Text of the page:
Good Friday: Like Ash Wednesday, Good Friday is a day of fasting and abstinence from meat. “When fasting, a person [between the ages of 21 and59] is permitted to eat one full meal, as well as two smaller meals that together are not equal to a full meal” (United States Conference of Catholic Bishops). Attend Stations of the Cross devotions at your parish, if offered, or pray them on your own. Imagine you are walking with Christ.
Holy Saturday: Holy Saturday is a day of anticipation before Easter, albeit a solemn one. Remember, all of Holy Saturday, Jesus was still in the tomb. Go on an electronics fast until sundown. Easter begins with the Easter Vigil Mass that night.
What you should know about chastity
The Church isn’t naive. Chastity is hard. It’s hard for single people. It’s hard for people who are dating. It’s hard for same-sex attracted people. It’s hard for priests and religious. It’s hard for engaged couples. It’s hard for married couples. Virtue is difficult. It takes hard work. Practice might not make perfect every time. But practice does make permanent. Read more:
Catholic parishes around the country are welcoming home formerly inactive Catholics
Subscriber parishes in various states are developing programs to welcome home Catholics who have been disaffected or inactive. While some parishes are able to have full ministries, most are incorporating "Welcome Home" programs into ministries already in place.
Corpus Christi parish in Lansdale, PA, found that one of the reasons respondents to a survey they conducted of inactive Catholics no longer attend Mass is their lack of accurate information about what we believe. They were poorly catechized or not at all. They also felt that the parish was too large (almost 20,000 families) and unwelcoming. In response, the parish has devised a program to attract inactive Catholics back to the church, including a six-week program answering questions on a series of topics addressing what we believe as Catholics.
Father Ted Dudzinski, pastor of St. Patrick and St. Joan of Arc parishes in Kokomo, IN, started a Catholic Home Coming program in 2012. Three times a year, inactive Catholics are invited to five evening sessions designed just for them. They are welcomed, mingle with parishioners, listen to informal talks on such subjects as sin, confession, the Creed, the Mass and Second Vatican Council reforms.
One subscriber parish in New York found that parents faithfully bring children to weekly religious education classes but not to Mass. The parish started offering coffee and donuts for parents during the time children were in class and made catechists available to meet with parents and answer questions about doctrine and faith. Catechetical materials - including support materials that are companions to the children's religion textbooks - are made available. Catechists found that many of the parents had poor catechesis or had no background in the faith at all. Most did not understand their obligation to Sunday Mass. Parents report appreciating the informal catechesis and having a friendly source for answers to basic questions about their faith. The DRE reports that family participation in parish programs as a whole has increased.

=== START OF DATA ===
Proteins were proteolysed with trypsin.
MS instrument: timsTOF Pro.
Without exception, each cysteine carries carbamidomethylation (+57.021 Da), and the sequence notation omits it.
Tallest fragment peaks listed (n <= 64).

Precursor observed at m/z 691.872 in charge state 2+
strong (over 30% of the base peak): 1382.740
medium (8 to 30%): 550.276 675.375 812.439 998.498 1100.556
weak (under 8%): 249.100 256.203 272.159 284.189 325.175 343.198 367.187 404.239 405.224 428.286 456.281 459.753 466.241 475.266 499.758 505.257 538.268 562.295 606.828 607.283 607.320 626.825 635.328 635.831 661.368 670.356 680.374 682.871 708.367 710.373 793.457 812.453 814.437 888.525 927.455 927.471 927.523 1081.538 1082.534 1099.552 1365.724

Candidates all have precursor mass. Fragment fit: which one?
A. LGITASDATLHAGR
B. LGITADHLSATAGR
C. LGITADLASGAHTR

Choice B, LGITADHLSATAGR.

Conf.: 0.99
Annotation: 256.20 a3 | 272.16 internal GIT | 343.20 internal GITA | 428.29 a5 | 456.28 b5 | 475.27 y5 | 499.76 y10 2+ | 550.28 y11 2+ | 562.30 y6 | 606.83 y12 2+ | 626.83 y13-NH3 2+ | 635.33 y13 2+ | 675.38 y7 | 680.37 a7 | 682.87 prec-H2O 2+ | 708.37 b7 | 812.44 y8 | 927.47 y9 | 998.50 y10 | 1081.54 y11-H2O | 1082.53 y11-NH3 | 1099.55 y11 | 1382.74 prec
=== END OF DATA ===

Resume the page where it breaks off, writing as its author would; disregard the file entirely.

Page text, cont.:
Instead of sugar-coated words and flattery, when Christians speak they should offer the truth with love, without seeking to serve their own interests, Pope Francis said during his June 4 homily in Saint Martha's House. Rather than speak politely and say nice things we don't feel, we should ask ourselves, "Do we speak in truth, with love?"
Those who are corrupt, he added, “are trying to weaken us with this language” by playing off a “certain inner weakness,” stimulated by “vanity” that enjoys hearing people say good things about us.
The Holy Father’s remarks were spurred by today’s reading from Mark 12, in which a group of Pharisees and Herodians tried to trap Jesus by asking him if Jews should pay taxes to Caesar. These men approached Jesus “with soft words, with beautiful words, with overly sweet words. They try to show themselves his friends,” the Pope said.
However, all of their posturing is false because “they do not love the truth” but only themselves, Pope Francis stated. This results in the Pharisees trying to deceive Jesus about the reason for their questions. And when Jesus speaks to his disciples, he says: ‘let your language be, Yes, yes! No, no.’”
The Pope then stressed that truth is always accompanied by love.
Keep Children Catholic
Keep your children Catholic
Among the biggest challenges faced by Catholic parents today is keeping children from being tempted away from the faith. Parents who nurture their own faith, model it for their children, and pray for them constantly stand a good chance of keeping them Catholic. Try these other suggestions to help:
Make regular use of the sacraments. The Sacraments open the flood gates of God’s graces that make a holy life possible. Attend Mass as a family on Sundays and Holy Days. Choose one Saturday each month to attend Confession. Refresh your Baptismal promises at least once a year.
Teach children to understand what they believe. It is not enough to memorize prayers and articles of faith. Parents need to explain the meaning behind them. Use the Catechism of the Catholic Church as a reference. Priests and other religious are good resources, too.
Help children find their own devotions. Be careful of making your own personal acts of piety mandatory for your children. Instead expose them to many different kinds – daily Mass, Eucharistic Adoration, First Friday observations, praying to the saints – to find what is most meaningful to them.
Be patient. Don’t panic if your children veer from the spiritual path you have set on occasion. Gently guide them back and remember many saints strayed, too.